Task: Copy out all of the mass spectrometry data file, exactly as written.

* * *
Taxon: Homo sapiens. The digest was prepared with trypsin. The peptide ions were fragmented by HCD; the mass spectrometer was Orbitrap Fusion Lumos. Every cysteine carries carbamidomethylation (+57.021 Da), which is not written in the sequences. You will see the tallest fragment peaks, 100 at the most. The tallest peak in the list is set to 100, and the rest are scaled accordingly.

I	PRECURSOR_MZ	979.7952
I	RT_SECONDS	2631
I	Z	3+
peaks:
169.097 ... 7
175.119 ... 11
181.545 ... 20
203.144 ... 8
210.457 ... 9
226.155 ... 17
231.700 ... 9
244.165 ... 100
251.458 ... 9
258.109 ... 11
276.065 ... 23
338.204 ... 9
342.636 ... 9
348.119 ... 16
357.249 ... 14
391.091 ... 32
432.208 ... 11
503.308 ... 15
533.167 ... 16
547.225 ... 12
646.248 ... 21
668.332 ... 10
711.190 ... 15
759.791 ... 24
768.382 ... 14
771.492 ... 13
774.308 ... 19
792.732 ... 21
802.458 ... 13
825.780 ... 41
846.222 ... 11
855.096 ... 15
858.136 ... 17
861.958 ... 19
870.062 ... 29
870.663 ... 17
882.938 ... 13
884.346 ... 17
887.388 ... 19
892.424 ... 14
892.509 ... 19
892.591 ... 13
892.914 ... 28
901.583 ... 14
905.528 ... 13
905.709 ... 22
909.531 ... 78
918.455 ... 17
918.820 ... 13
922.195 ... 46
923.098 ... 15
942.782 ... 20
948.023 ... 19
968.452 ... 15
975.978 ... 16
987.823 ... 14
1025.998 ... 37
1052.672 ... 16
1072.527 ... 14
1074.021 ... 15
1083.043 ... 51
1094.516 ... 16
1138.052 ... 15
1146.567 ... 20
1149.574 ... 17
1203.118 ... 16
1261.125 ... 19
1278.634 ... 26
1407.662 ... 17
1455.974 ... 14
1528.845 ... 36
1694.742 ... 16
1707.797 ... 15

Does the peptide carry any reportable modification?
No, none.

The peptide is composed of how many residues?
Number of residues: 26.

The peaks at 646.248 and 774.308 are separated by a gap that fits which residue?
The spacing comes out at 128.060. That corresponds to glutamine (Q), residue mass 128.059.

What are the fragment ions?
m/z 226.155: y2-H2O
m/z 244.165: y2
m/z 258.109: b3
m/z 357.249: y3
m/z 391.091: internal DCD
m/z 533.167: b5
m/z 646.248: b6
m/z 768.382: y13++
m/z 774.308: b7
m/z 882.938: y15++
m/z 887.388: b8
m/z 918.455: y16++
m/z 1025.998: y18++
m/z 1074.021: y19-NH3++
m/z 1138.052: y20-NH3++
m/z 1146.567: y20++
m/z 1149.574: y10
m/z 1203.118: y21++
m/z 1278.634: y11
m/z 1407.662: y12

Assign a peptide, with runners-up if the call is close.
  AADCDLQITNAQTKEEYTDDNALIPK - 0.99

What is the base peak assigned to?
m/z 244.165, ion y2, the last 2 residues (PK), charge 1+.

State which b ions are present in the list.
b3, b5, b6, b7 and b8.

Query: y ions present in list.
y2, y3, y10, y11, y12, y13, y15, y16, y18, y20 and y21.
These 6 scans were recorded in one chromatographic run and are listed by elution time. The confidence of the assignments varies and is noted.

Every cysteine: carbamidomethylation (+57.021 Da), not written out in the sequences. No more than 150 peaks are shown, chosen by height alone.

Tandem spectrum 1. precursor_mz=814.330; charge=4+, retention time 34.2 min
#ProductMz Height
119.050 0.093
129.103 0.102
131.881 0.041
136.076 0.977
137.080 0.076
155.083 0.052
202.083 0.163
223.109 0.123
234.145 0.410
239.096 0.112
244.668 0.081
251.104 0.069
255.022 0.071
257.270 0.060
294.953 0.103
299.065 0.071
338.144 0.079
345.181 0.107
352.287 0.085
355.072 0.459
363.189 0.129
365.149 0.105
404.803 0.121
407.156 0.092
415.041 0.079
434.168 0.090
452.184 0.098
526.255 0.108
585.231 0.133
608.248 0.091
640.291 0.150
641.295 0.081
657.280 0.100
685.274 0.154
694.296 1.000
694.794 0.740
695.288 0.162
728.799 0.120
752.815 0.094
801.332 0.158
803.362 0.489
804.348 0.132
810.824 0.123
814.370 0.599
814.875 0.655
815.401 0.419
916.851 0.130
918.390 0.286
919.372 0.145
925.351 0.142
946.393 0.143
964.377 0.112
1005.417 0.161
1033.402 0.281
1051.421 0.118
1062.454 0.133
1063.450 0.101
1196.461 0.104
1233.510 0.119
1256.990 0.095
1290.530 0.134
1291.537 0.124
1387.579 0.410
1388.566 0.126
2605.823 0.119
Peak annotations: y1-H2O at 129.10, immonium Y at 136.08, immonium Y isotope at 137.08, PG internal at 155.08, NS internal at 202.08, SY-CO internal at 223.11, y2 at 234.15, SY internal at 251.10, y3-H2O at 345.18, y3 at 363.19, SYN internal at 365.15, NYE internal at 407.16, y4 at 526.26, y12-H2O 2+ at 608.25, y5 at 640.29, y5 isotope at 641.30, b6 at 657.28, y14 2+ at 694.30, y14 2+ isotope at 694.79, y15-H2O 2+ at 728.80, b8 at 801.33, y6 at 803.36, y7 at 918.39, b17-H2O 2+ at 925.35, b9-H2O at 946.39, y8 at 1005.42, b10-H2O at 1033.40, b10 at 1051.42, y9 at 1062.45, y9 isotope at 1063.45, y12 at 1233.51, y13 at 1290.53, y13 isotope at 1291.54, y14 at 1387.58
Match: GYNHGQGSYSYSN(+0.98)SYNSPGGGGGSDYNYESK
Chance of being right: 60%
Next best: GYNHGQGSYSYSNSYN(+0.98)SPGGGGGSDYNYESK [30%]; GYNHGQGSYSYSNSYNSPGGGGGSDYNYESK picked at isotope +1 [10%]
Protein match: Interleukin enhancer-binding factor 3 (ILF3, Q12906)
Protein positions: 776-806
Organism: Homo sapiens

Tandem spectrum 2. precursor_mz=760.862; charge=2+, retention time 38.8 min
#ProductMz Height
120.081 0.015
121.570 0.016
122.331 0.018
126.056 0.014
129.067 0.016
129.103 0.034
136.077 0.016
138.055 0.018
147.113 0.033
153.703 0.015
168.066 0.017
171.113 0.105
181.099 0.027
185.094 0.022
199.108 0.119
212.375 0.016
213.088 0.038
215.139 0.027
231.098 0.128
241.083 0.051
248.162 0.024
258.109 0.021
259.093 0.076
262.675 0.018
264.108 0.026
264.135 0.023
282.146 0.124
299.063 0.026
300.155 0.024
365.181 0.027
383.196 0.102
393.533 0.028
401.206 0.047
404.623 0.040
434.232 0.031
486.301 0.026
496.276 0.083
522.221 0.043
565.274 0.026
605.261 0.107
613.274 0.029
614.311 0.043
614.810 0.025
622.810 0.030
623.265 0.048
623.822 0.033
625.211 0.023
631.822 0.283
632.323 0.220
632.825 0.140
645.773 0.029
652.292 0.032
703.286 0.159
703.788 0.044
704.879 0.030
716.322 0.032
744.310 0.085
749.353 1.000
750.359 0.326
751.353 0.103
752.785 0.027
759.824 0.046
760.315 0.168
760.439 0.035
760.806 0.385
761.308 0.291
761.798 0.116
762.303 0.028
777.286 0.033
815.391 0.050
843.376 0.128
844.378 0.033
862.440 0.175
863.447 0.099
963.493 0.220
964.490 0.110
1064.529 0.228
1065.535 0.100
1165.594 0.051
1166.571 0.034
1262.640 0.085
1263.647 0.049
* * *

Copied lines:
Taxon: Homo sapiens. The digest was prepared with trypsin. The peptide ions were fragmented by HCD; the mass spectrometer was Orbitrap Fusion Lumos. Every cysteine carries carbamidomethylation (+57.021 Da), which is not written in the sequences. You will see the tallest fragment peaks, 100 at the most. The tallest peak in the list is set to 100, and the rest are scaled accordingly.

I	PRECURSOR_MZ	979.7952
I	RT_SECONDS	2631
I	Z	3+
peaks:
169.097 ... 7
175.119 ... 11
181.545 ... 20
203.144 ... 8
210.457 ... 9
226.155 ... 17
231.700 ... 9
244.165 ... 100
251.458 ... 9
258.109 ... 11
276.065 ... 23
338.204 ... 9
342.636 ... 9
348.119 ... 16
357.249 ... 14
391.091 ... 32
432.208 ... 11
503.308 ... 15
533.167 ... 16
547.225 ... 12
646.248 ... 21
668.332 ... 10
711.190 ... 15
759.791 ... 24
768.382 ... 14
771.492 ... 13
774.308 ... 19
792.732 ... 21
802.458 ... 13
825.780 ... 41
846.222 ... 11
855.096 ... 15
858.136 ... 17
861.958 ... 19
870.062 ... 29
870.663 ... 17
882.938 ... 13
884.346 ... 17
887.388 ... 19
892.424 ... 14
892.509 ... 19
892.591 ... 13
892.914 ... 28
901.583 ... 14
905.528 ... 13
905.709 ... 22
909.531 ... 78
918.455 ... 17
918.820 ... 13
922.195 ... 46
923.098 ... 15
942.782 ... 20
948.023 ... 19
968.452 ... 15
975.978 ... 16
987.823 ... 14
1025.998 ... 37
1052.672 ... 16
1072.527 ... 14
1074.021 ... 15
1083.043 ... 51
1094.516 ... 16
1138.052 ... 15
1146.567 ... 20
1149.574 ... 17
1203.118 ... 16
1261.125 ... 19
1278.634 ... 26
1407.662 ... 17
1455.974 ... 14
1528.845 ... 36
1694.742 ... 16
1707.797 ... 15

Does the peptide carry any reportable modification?
No, none.

The peptide is composed of how many residues?
Number of residues: 26.

The peaks at 646.248 and 774.308 are separated by a gap that fits which residue?
The spacing comes out at 128.060. That corresponds to glutamine (Q), residue mass 128.059.

What are the fragment ions?
m/z 226.155: y2-H2O
m/z 244.165: y2
m/z 258.109: b3
m/z 357.249: y3
m/z 391.091: internal DCD
m/z 533.167: b5
m/z 646.248: b6
m/z 768.382: y13++
m/z 774.308: b7
m/z 882.938: y15++
m/z 887.388: b8
m/z 918.455: y16++
m/z 1025.998: y18++
m/z 1074.021: y19-NH3++
m/z 1138.052: y20-NH3++
m/z 1146.567: y20++
m/z 1149.574: y10
m/z 1203.118: y21++
m/z 1278.634: y11
m/z 1407.662: y12

Assign a peptide, with runners-up if the call is close.
  AADCDLQITNAQTKEEYTDDNALIPK - 0.99

What is the base peak assigned to?
m/z 244.165, ion y2, the last 2 residues (PK), charge 1+.

State which b ions are present in the list.
b3, b5, b6, b7 and b8.

Query: y ions present in list.
y2, y3, y10, y11, y12, y13, y15, y16, y18, y20 and y21.
These 6 scans were recorded in one chromatographic run and are listed by elution time. The confidence of the assignments varies and is noted.

Every cysteine: carbamidomethylation (+57.021 Da), not written out in the sequences. No more than 150 peaks are shown, chosen by height alone.

Tandem spectrum 1. precursor_mz=814.330; charge=4+, retention time 34.2 min
#ProductMz Height
119.050 0.093
129.103 0.102
131.881 0.041
136.076 0.977
137.080 0.076
155.083 0.052
202.083 0.163
223.109 0.123
234.145 0.410
239.096 0.112
244.668 0.081
251.104 0.069
255.022 0.071
257.270 0.060
294.953 0.103
299.065 0.071
338.144 0.079
345.181 0.107
352.287 0.085
355.072 0.459
363.189 0.129
365.149 0.105
404.803 0.121
407.156 0.092
415.041 0.079
434.168 0.090
452.184 0.098
526.255 0.108
585.231 0.133
608.248 0.091
640.291 0.150
641.295 0.081
657.280 0.100
685.274 0.154
694.296 1.000
694.794 0.740
695.288 0.162
728.799 0.120
752.815 0.094
801.332 0.158
803.362 0.489
804.348 0.132
810.824 0.123
814.370 0.599
814.875 0.655
815.401 0.419
916.851 0.130
918.390 0.286
919.372 0.145
925.351 0.142
946.393 0.143
964.377 0.112
1005.417 0.161
1033.402 0.281
1051.421 0.118
1062.454 0.133
1063.450 0.101
1196.461 0.104
1233.510 0.119
1256.990 0.095
1290.530 0.134
1291.537 0.124
1387.579 0.410
1388.566 0.126
2605.823 0.119
Peak annotations: y1-H2O at 129.10, immonium Y at 136.08, immonium Y isotope at 137.08, PG internal at 155.08, NS internal at 202.08, SY-CO internal at 223.11, y2 at 234.15, SY internal at 251.10, y3-H2O at 345.18, y3 at 363.19, SYN internal at 365.15, NYE internal at 407.16, y4 at 526.26, y12-H2O 2+ at 608.25, y5 at 640.29, y5 isotope at 641.30, b6 at 657.28, y14 2+ at 694.30, y14 2+ isotope at 694.79, y15-H2O 2+ at 728.80, b8 at 801.33, y6 at 803.36, y7 at 918.39, b17-H2O 2+ at 925.35, b9-H2O at 946.39, y8 at 1005.42, b10-H2O at 1033.40, b10 at 1051.42, y9 at 1062.45, y9 isotope at 1063.45, y12 at 1233.51, y13 at 1290.53, y13 isotope at 1291.54, y14 at 1387.58
Match: GYNHGQGSYSYSN(+0.98)SYNSPGGGGGSDYNYESK
Chance of being right: 60%
Next best: GYNHGQGSYSYSNSYN(+0.98)SPGGGGGSDYNYESK [30%]; GYNHGQGSYSYSNSYNSPGGGGGSDYNYESK picked at isotope +1 [10%]
Protein match: Interleukin enhancer-binding factor 3 (ILF3, Q12906)
Protein positions: 776-806
Organism: Homo sapiens

Tandem spectrum 2. precursor_mz=760.862; charge=2+, retention time 38.8 min
#ProductMz Height
120.081 0.015
121.570 0.016
122.331 0.018
126.056 0.014
129.067 0.016
129.103 0.034
136.077 0.016
138.055 0.018
147.113 0.033
153.703 0.015
168.066 0.017
171.113 0.105
181.099 0.027
185.094 0.022
199.108 0.119
212.375 0.016
213.088 0.038
215.139 0.027
231.098 0.128
241.083 0.051
248.162 0.024
258.109 0.021
259.093 0.076
262.675 0.018
264.108 0.026
264.135 0.023
282.146 0.124
299.063 0.026
300.155 0.024
365.181 0.027
383.196 0.102
393.533 0.028
401.206 0.047
404.623 0.040
434.232 0.031
486.301 0.026
496.276 0.083
522.221 0.043
565.274 0.026
605.261 0.107
613.274 0.029
614.311 0.043
614.810 0.025
622.810 0.030
623.265 0.048
623.822 0.033
625.211 0.023
631.822 0.283
632.323 0.220
632.825 0.140
645.773 0.029
652.292 0.032
703.286 0.159
703.788 0.044
704.879 0.030
716.322 0.032
744.310 0.085
749.353 1.000
750.359 0.326
751.353 0.103
752.785 0.027
759.824 0.046
760.315 0.168
760.439 0.035
760.806 0.385
761.308 0.291
761.798 0.116
762.303 0.028
777.286 0.033
815.391 0.050
843.376 0.128
844.378 0.033
862.440 0.175
863.447 0.099
963.493 0.220
964.490 0.110
1064.529 0.228
1065.535 0.100
1165.594 0.051
1166.571 0.034
1262.640 0.085
1263.647 0.049